In the 13th century, Anglo-Normans appropriated the French physique, or remedy, to coin the English physic, or medicine, which is still in dictionaries today. Science historian Howard Markel discusses how physic became physician, and the parallel evolution of the word physics.
A cache of stone tools found in the United Arab Emirates suggests that modern humans may have left Africa earlier — and via a different route — than previously thought. Anthropologist Will Harcourt-Smith describes the finding and how it may change thinking on human origins.
The Macondo spill was just the latest insult to a Gulf Coast already suffering from decades of oil and gas development, river diversions and Hurricane Katrina. Ira Flatow and guests discuss long-term restoration plans for Gulf wetlands and wildlife, and the oil's impact on human health.
In the style of a 1950s horror film, Esteban Valencia, Eduardo Hernandez and Randi Levey, students from Miami Beach Senior High, created a cautionary tale about trashing the beach. The video, Garbage Monsters, got top honors in the Oceans 2030: Youth Outlook Multimedia Contest.
Scientists who study the oceans say the effects of climate change are already being seen in the world's oceans. From acidification and warming temperatures to sea-level rise and sea-ice loss, Ira Flatow and guests look at how the oceans are changing with changes in climate.
Hosts: Marc Pelletier and Simon Melov Seeking to better understand how cellular senescence contributes to the pathophysiology of aging. Guest: Dr. Judith Campisi, Ph.D., professor at the Buck Institute. We invite you to read, add to, and amend our show notes. Comments and suggestions on...
The story of Marie and Pierre Curie is one of love, scientific partnership, and one of the most important discoveries of the 20th century. Artist and author Lauren Redniss discusses her new book, Radioactive, an illustrated biography of the pair and a look at their complicated legacy.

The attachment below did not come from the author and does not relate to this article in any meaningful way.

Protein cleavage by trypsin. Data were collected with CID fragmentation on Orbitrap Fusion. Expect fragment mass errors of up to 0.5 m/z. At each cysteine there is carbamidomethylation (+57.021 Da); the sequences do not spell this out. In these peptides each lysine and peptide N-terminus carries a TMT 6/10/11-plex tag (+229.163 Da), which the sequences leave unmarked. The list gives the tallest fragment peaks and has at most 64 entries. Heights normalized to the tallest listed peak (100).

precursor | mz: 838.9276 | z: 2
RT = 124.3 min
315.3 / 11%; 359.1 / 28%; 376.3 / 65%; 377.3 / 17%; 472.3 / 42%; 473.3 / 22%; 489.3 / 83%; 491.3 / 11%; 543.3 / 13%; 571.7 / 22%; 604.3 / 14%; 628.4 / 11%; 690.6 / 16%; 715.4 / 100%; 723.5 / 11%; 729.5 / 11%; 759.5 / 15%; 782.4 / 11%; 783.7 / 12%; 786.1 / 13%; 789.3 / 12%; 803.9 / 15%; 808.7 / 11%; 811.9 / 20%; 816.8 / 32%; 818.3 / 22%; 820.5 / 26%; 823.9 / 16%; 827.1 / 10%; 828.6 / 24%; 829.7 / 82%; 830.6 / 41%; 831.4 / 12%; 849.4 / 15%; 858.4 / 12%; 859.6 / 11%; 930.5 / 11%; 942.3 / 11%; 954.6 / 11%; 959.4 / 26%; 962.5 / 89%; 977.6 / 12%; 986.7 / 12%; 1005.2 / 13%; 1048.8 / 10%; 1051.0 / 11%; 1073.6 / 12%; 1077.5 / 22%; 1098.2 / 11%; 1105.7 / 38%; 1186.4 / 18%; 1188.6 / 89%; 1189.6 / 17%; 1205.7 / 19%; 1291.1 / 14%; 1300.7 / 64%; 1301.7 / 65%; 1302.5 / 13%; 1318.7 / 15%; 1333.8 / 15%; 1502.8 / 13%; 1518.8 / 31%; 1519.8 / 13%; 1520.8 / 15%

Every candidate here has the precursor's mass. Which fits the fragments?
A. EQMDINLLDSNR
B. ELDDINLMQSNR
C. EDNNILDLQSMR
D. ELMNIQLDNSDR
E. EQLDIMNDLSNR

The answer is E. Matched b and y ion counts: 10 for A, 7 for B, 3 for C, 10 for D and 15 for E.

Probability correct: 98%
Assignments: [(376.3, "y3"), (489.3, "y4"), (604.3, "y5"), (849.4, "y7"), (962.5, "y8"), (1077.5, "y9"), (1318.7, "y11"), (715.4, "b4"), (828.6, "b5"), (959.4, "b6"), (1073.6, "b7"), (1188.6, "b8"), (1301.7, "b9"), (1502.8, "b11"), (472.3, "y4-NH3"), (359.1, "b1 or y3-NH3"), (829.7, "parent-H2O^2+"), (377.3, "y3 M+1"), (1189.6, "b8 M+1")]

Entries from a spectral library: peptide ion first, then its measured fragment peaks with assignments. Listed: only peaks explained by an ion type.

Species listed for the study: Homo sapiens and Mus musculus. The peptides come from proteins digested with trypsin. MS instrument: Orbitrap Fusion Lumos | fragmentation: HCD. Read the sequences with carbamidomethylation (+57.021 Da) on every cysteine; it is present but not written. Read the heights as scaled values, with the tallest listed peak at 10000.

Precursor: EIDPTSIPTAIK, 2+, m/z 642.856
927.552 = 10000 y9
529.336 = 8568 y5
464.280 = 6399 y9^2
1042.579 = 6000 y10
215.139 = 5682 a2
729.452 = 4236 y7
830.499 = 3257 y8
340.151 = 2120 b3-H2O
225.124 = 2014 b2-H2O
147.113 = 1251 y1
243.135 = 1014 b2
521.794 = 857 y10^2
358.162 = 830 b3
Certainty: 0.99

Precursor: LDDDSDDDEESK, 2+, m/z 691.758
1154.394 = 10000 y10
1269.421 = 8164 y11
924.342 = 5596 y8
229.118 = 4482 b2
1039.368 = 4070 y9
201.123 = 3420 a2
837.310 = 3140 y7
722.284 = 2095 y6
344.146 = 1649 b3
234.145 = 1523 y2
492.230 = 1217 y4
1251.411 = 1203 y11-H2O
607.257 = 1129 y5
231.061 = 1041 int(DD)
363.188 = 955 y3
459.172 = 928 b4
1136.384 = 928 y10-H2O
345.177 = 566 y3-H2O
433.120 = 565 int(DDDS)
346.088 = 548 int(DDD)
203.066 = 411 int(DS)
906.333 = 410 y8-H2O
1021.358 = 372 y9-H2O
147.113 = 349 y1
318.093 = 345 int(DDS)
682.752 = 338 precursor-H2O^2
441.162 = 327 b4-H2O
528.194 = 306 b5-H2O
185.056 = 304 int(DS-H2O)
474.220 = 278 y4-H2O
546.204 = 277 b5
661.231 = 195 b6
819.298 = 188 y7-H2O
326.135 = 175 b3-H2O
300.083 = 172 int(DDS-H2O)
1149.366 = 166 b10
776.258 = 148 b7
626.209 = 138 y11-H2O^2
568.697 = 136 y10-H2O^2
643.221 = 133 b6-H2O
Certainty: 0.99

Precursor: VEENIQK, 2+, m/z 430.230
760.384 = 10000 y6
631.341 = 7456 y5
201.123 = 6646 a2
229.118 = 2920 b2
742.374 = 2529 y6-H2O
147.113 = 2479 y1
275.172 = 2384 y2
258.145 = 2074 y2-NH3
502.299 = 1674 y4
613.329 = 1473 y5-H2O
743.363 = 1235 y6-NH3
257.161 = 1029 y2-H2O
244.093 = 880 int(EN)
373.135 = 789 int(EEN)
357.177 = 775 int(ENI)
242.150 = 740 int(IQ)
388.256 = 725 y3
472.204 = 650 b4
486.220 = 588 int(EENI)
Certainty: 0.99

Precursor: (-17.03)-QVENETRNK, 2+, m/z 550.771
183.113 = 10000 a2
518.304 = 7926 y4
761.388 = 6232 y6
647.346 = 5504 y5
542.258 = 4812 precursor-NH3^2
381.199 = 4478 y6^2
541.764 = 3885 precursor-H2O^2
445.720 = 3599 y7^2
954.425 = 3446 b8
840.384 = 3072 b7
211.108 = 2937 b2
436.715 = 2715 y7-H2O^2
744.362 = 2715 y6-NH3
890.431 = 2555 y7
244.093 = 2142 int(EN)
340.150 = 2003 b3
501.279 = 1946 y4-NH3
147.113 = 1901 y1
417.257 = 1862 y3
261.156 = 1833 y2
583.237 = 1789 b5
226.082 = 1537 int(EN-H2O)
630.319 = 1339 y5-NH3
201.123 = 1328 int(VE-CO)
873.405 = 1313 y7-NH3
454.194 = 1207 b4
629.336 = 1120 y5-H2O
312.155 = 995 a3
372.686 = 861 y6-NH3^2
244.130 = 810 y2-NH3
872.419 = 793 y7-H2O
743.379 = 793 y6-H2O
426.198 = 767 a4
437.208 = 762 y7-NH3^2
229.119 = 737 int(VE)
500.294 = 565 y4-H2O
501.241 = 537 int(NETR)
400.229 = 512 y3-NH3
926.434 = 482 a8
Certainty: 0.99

The location of the magnetic North Pole is moving towards Siberia at about 40 miles per year -- and every few hundred thousand years, the north and south poles switch positions entirely. Geophysicist Ronald Merrill explains what's known about the inner workings of the Earth's magnetic field.
The nation's electrical distribution system has been getting less reliable over time, according to an article by electrical engineering professor Massoud Amin. How dependable is our electrical infrastructure, and will plans for a more intelligent 'smart grid' improve its reliability?
Reporting in the journal Science, Paul Sereno, Ricardo Martinez and colleagues describe Eodromaeus murphi. This dinosaur was four feet long, fifteen pounds and lived 230 million years ago, just a few million years after dinosaurs first evolved.
Mobile phone companies are rolling out faster wireless data networks with names like LTE, WiMax and HSPA+, marketing them all under the name '4G.' But are they really much faster than 3G? Engadget senior mobile editor Chris Ziegler talks about how the new networks measure up.
In a recent survey, many college students said body fat is "burned off." Few knew that gym-goers actually break down fat molecules into carbon dioxide and water, extracting energy in the process. Ira Flatow and guests discuss the basics of energy, matter and the carbon cycle.
There are social networks for every application, from location-based services like FourSquare to photo-sharing networks like Instagram. Liz Gannes, senior editor at AllThingsDigital, explains how internet users are splintering their online identities to exploit the strengths of different platforms.
Jim Smith, a 23-year-old in Wappingers Falls, N.Y., is taking citizen science to another level. He designed and built his own 3-D printer, which sits in the corner of his living room. Science Friday visited with Smith, got a tour of the machine and did some printing.
As big science projects generate more and more data, researchers are recruiting citizen scientists to help sift through the information overload. And in the case of new astronomical discoveries, amateur collaborators are even scoring authorship credits on peer-reviewed papers.